My first step in what would become my career track, little did I realize it at the time, took place in the spring of 1997 and kicked off, at least in the immediate result, over six years of my life spent heavily involved in judging Magic: the Gathering tournaments. My "Judge Years" were basically Act One of the twenty years I have spent in Organized Play. Act Two sent me to law school and working for state government, and I was a player and backpack dealer. Act Three opened up Desert Sky Games and saw me evermore as a tournament organizer and host, and (intentionally) not much more, but for a wider variety of games and not just Magic.
It all began here:
Indeed, so unassuming a facility it wouldn't catch your eye driving past, the Club nonetheless was the Place where the Happen Did. It of the too-small parking lot, the dealer tables full of sketchy guys with scotch-taped binder slots, the latest tech at every table in an era when most players had no idea there was such a thing as "tech," stifling humidity no matter the time or date, the Takenagas processing any number of registrations in mere minutes, Scott Larabee being asked to sanction events if enough random pedestrians could be brought in to hit minimum attendance, Truc Bui rolling in 15 minutes late and winning a pod after drafting five-color, and The Dan Gray having disqualification criteria thrust into his judging arsenal again and again by players who thought the fifth Hypnotic Specter would be sure to escape the eyes of deck-checkers.
This was where I pulled up in the spring of 1997 to certify myself as a DCI Judge, under the fledgling judge program of the time that has grown worldwide today and encompassed officiating of competition at the very highest levels. But back then there were few judges anywhere.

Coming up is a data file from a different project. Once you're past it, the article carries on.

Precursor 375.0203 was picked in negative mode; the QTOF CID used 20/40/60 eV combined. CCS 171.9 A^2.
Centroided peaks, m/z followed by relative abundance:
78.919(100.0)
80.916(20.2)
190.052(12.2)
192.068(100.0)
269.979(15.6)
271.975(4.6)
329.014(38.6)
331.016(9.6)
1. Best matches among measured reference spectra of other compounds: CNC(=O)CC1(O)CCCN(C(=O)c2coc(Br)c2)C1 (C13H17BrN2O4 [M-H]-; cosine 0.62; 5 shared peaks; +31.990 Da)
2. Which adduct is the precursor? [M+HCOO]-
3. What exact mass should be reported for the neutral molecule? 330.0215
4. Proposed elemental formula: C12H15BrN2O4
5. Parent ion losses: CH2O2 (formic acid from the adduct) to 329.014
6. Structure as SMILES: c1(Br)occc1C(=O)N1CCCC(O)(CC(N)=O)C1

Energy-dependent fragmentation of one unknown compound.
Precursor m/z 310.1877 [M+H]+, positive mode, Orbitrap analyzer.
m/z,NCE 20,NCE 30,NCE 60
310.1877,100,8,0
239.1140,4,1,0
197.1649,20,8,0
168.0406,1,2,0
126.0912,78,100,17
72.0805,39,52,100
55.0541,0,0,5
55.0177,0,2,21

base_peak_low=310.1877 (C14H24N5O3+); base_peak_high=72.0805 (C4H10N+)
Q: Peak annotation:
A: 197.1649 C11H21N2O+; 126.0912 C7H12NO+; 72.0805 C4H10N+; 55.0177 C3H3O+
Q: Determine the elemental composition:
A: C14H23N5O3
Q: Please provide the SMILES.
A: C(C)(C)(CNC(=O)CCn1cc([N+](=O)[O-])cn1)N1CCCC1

I traveled by car and had essentially no money at the time, so I slept in my car overnight just outside the Center, and this was both uncomfortable and doubtless did little to enhance my appearance and the impression I delivered the next day. Level 2 judge Andrea Kunstt administered the written and verbal test to me, and Dan and Scott checked it with her afterward. I whiffed on one question, having missed the news about the David Mills disqualification for announcing his spell before tapping land -- the horror -- but my X-1 score was good enough to convince them to certify me straight to Level 2, which is no longer done. Pictured below were Dan (left) and myself with James Lee in 2001, judging Grand Prix Denver.
read about right here on this blog, and served as the Tower's only judge about 99% of the time for its life cycle. I then partnered into Arizona Gamer in 1999, a story I will have to tell at some point, and again served as judge pretty much throughout. Magic wasn't played every single day at stores all over the place back then... but it was played on most days at the stores I ran, because... okay, I was in a rut and didn't know what else to do with myself. The truth can be uncomfortable sometimes.
And thus ended The Judge Years of my two-decade-long (and counting) involvement in Organized Play. Hope you found the photos of me from 15 to 20 years ago as amusing as I did!